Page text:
Number of British players playing at Queen’s Club leaps as Liam Broady hails progress

Kevin Palmer
Liam Broady
Liam Broady

There will be at least six British players in the main draw for this year’s cinch Championships at the Queen’s Club, with Liam Broady suggesting the spirit among the group is driving them all.

Broady was handed a wild card into the prestigious event at the Queen’s Club on Friday along with compatriot Ryan Peniston, who caught the eye with some impressive performances at the Nottingham Open this week.

With Andy Murray, Cameron Norrie, Dan Evans and Jack Draper also in the draw at the Queen’s Club event that gets underway on Monday, Broady has suggested the strength in depth in British tennis is stronger than ever.

“The strength-in-depth is something I’ve not seen before in men’s and women’s British tennis,” said Broady. “We had Andy Murray, Tim Henman and Greg Rusedski at the top of our game for many years and when I started playing there was plenty of good players, but now there is a greater amount of good players.

“Look at the success we’ve had at the Nottingham Open this week, with so many of our players doing well. I’ve known Jay Clarke since he was 14. I grew up playing against his brother Curtis and my sister, Naomi, grew up playing his sister Yasmin. Then you look at Ryan Peniston doing so well in Nottingham this week and I’ve known him since he was 14 or 15.

“The good thing is that all of these players coming through are really young, so the sky is really the limit. I wouldn’t surprise me to see any of the guys playing in the main draw of a major very soon. It’s a testament to how everybody works together.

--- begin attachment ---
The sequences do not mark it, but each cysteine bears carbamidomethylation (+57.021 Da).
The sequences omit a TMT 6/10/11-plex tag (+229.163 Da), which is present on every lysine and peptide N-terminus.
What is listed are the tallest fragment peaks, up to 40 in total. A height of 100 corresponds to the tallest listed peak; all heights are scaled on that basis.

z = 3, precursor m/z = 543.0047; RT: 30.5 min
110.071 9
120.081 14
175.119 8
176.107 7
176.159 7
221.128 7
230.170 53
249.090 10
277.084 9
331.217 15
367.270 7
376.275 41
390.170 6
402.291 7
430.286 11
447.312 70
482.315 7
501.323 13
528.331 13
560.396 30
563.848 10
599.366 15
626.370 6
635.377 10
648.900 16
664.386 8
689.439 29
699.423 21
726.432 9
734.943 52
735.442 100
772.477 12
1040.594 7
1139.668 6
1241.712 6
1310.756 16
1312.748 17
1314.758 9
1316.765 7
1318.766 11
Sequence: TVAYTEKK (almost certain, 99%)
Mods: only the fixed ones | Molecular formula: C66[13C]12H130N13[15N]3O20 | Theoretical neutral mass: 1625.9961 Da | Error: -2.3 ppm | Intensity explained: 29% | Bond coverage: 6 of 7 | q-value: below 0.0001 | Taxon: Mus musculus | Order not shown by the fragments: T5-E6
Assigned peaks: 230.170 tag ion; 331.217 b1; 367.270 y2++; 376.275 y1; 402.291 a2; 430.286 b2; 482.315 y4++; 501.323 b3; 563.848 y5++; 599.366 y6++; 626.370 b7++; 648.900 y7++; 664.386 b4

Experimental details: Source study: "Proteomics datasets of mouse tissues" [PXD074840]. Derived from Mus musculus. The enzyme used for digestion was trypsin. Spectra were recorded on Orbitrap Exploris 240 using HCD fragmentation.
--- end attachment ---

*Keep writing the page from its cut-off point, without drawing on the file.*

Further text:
“All these players are coming through so well now and we are all behind each other. We all text each other when we have a big win and that spirit is great for British tennis.”

Broady, 28, has enjoyed a promising year that has included qualification to the main draw at the Australian Open and Indian Wells Masters and he is excited to play in front of a British crowd as he eyes up a wildcard into Wimbledon.

“For the majority of the year, we’re on the road in different countries and this year especially I’ve had a few wild experiences against opposition fans like Nick Kyrgios in Australia,” he reflected.

“At the French Open, I played a Frenchman in a qualifier and it was like a football match. It’s definitely nice to have the fans on my side this time. They always drive you on. I think the British fans are brilliant, they really understand tennis.

“Everyone talks about Wimbledon, but I can’t really think about that or getting a wildcard. The odd bad performances could change your chances of either playing in these big events, but it is a great opportunity for all the British players at this time of the year.”